We are writing this open letter to Ottawa to demand our right under the Canadian constitution to be consulted about material changes that impact our lands and traditional territories. The adoption of the United Nations Declaration on Indigenous Rights (UNDRIP) to override existing Canadian law will impact our traditional territories. Bill C15 does not have clear provisions for due process and does not contain protections to ensure our existing rights to consultation under existing law are not diminished. This law may be well-intentioned, but it cannot be unilaterally imposed.
We fully support the international recognition of Indigenous rights First Nations Peoples’ fought for generations to prove our title was not extinguished and that we have a right to meaningful consultation and involvement in development in our traditional territories. There are Indigenous Peoples around the world who do not enjoy this respect and the recognition that they were there first.
Our fight in Canada is not over. Our right to be consulted and to object to projects is now recognized – but what about our right to say yes? Real equality and power is not just the right to say no, it is also the right to say yes.
We need to stay vigilant in Canada. There is still a gap in economic participation opportunities between Indigenous Peoples and the rest of the Canadian population. International declarations and superficial recognition of our rights is not enough. If there is systemic racism in Canada, there is no more likely expression of it than in the terrible poverty and sometimes even lack of clean drinking water on some Reserves. Until Indigenous Peoples’ rights mean real respect for our culture, real jobs, and real ownership in economic opportunities, we will continue to struggle to be equals in the lands we founded. Our work, to turn our recently recognized rights into genuine equality, is far from done.
First Nations’ Peoples have had enough, we do not want lip service from Ottawa with a paternalistic pat on the head as they tell us what is good for us. The attitude and approach from Ottawa that you are making this new law to help us, and we should not worry is a prime example of paternalism and colonialism. If your words and commitment to reconciliation are true, then this process must halt immediately. We want to be consulted on major legal changes to our rights and we want that consultation to be meaningful. We fought for that, the Supreme Court agreed with us, and we deserve it.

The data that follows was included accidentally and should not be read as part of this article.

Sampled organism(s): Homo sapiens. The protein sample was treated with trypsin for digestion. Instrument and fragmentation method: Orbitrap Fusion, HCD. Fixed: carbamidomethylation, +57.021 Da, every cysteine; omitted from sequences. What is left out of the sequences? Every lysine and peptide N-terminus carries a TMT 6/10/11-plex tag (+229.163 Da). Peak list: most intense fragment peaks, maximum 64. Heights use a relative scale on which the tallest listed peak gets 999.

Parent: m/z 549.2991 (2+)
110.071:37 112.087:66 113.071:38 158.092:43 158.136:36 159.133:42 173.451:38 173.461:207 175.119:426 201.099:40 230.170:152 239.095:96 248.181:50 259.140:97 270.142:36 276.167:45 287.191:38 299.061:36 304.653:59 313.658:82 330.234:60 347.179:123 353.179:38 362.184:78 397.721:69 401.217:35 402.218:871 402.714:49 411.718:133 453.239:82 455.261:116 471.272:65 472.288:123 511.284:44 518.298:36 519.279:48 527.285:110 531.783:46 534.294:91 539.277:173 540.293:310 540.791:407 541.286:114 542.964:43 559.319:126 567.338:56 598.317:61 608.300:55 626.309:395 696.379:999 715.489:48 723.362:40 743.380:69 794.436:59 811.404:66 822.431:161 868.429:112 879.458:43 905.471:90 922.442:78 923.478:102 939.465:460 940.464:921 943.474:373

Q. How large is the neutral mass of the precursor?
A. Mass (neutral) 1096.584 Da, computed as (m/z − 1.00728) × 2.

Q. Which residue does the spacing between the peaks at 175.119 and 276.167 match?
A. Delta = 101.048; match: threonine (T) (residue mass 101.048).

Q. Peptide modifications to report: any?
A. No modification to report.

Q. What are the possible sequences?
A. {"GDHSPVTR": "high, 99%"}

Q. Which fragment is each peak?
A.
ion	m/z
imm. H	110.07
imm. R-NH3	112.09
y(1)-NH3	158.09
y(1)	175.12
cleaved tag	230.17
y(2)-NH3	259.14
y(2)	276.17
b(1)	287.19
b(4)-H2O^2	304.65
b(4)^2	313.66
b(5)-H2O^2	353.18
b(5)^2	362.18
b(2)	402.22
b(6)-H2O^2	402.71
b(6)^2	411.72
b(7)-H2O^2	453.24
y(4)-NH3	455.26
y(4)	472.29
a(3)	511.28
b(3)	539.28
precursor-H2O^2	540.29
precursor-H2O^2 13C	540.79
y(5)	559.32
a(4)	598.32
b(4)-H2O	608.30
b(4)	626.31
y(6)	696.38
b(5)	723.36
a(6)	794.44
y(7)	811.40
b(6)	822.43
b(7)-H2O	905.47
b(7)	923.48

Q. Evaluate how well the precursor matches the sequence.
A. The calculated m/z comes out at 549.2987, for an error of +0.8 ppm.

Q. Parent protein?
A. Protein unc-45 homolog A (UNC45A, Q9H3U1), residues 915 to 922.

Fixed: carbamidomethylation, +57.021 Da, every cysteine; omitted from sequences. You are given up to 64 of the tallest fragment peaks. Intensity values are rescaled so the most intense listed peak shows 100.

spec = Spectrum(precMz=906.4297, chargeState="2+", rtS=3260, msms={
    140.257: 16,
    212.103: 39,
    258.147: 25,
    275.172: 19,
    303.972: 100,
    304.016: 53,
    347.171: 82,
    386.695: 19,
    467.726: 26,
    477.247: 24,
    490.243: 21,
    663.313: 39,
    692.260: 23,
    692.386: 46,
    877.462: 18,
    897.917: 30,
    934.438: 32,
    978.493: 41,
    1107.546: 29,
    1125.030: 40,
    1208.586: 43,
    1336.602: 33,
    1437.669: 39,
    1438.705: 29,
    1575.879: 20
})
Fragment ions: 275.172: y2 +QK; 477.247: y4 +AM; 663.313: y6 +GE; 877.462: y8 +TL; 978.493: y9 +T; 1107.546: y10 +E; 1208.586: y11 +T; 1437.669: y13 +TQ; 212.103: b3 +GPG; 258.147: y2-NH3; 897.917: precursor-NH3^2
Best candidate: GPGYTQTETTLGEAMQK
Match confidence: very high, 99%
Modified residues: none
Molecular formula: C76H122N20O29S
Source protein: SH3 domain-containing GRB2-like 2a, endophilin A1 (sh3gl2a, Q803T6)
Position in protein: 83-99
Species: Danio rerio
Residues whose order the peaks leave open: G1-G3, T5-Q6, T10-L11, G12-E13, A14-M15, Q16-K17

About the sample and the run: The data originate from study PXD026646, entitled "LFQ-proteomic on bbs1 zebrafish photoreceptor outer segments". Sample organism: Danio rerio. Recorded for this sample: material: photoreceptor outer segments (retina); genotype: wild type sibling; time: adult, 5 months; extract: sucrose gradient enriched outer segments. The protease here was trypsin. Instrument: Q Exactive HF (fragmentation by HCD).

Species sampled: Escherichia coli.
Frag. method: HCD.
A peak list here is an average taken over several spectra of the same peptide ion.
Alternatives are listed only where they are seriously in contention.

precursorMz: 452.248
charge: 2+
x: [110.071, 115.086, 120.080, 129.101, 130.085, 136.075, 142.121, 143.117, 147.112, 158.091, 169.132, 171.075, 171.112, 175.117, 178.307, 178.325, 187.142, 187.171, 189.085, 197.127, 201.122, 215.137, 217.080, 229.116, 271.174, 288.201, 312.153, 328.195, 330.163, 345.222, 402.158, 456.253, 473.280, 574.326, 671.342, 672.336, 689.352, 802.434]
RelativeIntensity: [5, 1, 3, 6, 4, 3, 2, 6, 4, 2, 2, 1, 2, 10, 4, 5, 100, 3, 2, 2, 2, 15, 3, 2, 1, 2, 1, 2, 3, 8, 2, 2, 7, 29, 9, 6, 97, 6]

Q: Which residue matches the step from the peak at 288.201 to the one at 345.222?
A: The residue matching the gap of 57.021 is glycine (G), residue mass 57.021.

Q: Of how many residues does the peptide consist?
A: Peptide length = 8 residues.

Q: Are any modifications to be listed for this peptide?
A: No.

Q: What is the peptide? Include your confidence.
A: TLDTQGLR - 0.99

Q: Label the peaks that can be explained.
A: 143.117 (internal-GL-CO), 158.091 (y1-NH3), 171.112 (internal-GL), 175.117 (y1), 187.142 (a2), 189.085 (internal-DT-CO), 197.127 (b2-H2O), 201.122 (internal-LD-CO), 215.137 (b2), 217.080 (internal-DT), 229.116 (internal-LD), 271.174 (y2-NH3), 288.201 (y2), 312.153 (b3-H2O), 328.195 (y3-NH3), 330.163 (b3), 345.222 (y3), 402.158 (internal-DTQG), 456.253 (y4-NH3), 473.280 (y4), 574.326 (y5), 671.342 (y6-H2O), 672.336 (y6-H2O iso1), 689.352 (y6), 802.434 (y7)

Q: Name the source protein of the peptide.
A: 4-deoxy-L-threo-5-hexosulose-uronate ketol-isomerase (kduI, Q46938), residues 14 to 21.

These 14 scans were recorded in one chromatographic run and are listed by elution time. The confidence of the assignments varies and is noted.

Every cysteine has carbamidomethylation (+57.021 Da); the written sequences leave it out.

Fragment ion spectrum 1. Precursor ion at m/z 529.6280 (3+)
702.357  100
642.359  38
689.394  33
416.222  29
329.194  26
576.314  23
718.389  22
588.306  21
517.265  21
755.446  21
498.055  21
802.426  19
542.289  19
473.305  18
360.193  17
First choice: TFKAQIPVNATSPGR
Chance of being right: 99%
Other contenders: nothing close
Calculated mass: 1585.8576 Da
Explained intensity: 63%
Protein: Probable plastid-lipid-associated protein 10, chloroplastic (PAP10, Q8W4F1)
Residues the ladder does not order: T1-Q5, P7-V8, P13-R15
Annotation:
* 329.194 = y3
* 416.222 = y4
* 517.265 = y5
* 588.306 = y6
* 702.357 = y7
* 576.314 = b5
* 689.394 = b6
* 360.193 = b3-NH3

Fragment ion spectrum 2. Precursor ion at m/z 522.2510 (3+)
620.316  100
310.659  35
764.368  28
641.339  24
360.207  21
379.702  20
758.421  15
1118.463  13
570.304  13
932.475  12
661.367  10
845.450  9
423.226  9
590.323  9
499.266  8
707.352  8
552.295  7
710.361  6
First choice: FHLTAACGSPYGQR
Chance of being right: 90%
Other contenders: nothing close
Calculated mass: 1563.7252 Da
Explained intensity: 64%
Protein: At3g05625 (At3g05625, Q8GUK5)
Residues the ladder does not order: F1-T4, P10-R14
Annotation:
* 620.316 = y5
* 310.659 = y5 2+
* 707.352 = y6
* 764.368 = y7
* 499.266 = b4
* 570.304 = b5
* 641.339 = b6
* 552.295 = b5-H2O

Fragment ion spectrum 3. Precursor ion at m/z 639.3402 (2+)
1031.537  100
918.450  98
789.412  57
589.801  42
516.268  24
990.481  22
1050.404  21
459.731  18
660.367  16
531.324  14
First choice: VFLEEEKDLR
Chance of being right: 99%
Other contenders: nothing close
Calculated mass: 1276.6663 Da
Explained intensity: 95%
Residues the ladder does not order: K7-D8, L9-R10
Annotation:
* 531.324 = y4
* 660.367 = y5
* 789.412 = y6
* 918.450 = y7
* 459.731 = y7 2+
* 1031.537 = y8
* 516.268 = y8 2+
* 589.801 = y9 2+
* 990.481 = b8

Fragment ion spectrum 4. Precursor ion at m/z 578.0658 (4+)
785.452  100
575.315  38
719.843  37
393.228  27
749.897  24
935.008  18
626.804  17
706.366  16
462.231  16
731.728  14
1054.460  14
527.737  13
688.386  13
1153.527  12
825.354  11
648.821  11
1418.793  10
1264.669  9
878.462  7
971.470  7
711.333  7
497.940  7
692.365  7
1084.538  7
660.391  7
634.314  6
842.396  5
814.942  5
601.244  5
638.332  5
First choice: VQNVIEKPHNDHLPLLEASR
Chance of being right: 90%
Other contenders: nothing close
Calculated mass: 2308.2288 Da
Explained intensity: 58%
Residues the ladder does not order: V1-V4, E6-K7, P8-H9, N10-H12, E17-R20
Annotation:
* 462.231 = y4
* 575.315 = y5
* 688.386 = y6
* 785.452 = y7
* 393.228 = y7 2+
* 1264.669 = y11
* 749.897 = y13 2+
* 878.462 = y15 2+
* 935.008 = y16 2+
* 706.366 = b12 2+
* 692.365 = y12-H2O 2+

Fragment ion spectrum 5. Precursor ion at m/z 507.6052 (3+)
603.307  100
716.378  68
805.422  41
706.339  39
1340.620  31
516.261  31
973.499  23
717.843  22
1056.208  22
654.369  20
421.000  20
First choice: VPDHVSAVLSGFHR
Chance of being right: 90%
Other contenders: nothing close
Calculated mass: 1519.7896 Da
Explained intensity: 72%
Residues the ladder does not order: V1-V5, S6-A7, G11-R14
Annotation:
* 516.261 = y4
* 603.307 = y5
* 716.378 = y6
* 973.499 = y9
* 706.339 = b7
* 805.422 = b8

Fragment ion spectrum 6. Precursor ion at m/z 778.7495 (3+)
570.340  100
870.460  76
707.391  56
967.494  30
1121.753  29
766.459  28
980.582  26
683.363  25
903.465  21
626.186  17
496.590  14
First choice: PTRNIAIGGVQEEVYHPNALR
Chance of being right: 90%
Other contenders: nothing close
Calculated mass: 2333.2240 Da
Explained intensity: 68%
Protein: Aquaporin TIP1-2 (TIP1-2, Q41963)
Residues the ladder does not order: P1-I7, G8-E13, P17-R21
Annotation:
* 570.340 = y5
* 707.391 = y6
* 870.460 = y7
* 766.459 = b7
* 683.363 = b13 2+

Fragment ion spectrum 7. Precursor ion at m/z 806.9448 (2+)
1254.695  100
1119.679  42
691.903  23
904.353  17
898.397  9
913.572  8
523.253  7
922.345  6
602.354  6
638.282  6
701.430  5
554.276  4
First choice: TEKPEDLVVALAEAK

Imagine the irony of introducing a law with no consultation and no real attempt to obtain ‘full informed consent’ that will give undefined groups of Indigenous Peoples an undefined right to ‘full informed consent’. It is almost unimaginable that Ottawa did not meaningfully consult and did not obtain consent from First Nations on something so fundamental. Besides us, the National Coalition of Chiefs, the leaderships of Treaty 6, 7 and 8 of Alberta, and dozens of other Nations across Canada have expressed concern about how this bill will work in practice and have called for major amendments. We are concerned how this Bill will impact our sovereignty and potentially diminish our inherent rights. We continue to have a positive relationship with Canada on a Nation-to-Nation basis. Ottawa should be committed to this relationship as the PM has said time and again that no relationship is more important that with the Indigenous Peoples. It is time for the Government of Canada and Prime Minister Trudeau to remain true to these words.
It is time for the Government to stop ignoring us.
It comes down to this. We won the right to be consulted and we want to actually be consulted. Telling us from on high in Ottawa what is good for us without even asking us, is a disrespectful expression of elite privilege and an aberration of our rights.
We want amendments and clarifications to this Bill. We support recognizing the rights of Indigenous Peoples not only in Canada but internationally, but we do not want our right to say yes to be diminished or even worse, taken away. This Bill has to be shelved until consultation is completed properly with First Nations across Turtle Island and there is a clearly defined dispute resolution process in place. There needs to be due process.
We call on the Government to walk their talk on respect for indigenous rights. Open this process to genuine consultation with the people it impacts.
We do not want to return to the railroad blockades. If this new Bill is not implemented properly then blockades may become a way of life. No one will benefit, not Indigenous Peoples and not Canadians generally. The risk is the inequality will remain – we have a chance to make systemic change – let’s not miss it.
It’s time to close the gap in Canada and allow our Indigenous peoples to participate and have ownership with full respect for our cultures. Ottawa must open to nation-to-nation consultations on this Bill.